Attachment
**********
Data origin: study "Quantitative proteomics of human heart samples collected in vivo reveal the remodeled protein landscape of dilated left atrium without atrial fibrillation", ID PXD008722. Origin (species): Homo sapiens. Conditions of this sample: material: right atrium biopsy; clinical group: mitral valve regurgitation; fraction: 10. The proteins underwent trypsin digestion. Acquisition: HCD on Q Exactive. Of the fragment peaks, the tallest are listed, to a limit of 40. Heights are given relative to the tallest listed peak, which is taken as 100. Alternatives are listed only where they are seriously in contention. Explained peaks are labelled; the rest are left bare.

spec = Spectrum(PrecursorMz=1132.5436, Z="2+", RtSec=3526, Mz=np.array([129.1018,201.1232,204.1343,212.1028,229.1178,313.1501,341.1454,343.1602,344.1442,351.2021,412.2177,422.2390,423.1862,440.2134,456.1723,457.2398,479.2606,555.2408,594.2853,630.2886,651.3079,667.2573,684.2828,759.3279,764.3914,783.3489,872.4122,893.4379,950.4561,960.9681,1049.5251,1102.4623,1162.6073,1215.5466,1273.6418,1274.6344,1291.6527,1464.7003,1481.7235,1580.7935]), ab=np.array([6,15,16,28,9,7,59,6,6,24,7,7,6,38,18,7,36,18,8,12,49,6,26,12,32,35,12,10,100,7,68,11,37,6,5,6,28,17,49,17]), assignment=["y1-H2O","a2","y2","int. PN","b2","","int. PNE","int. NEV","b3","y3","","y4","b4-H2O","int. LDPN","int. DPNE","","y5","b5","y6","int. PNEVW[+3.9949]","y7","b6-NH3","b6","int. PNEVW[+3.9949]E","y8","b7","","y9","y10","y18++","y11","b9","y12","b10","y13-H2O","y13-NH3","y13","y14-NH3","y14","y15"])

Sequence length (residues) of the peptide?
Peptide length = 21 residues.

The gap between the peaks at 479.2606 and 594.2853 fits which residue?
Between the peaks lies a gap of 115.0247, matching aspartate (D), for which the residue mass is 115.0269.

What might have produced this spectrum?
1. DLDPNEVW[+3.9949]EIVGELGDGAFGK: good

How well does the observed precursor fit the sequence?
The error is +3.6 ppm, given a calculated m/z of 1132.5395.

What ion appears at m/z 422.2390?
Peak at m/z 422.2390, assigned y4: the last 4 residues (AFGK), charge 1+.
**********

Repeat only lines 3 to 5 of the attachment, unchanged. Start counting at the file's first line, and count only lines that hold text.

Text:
Sequence length (residues) of the peptide?
Peptide length = 21 residues.

The gap between the peaks at 479.2606 and 594.2853 fits which residue?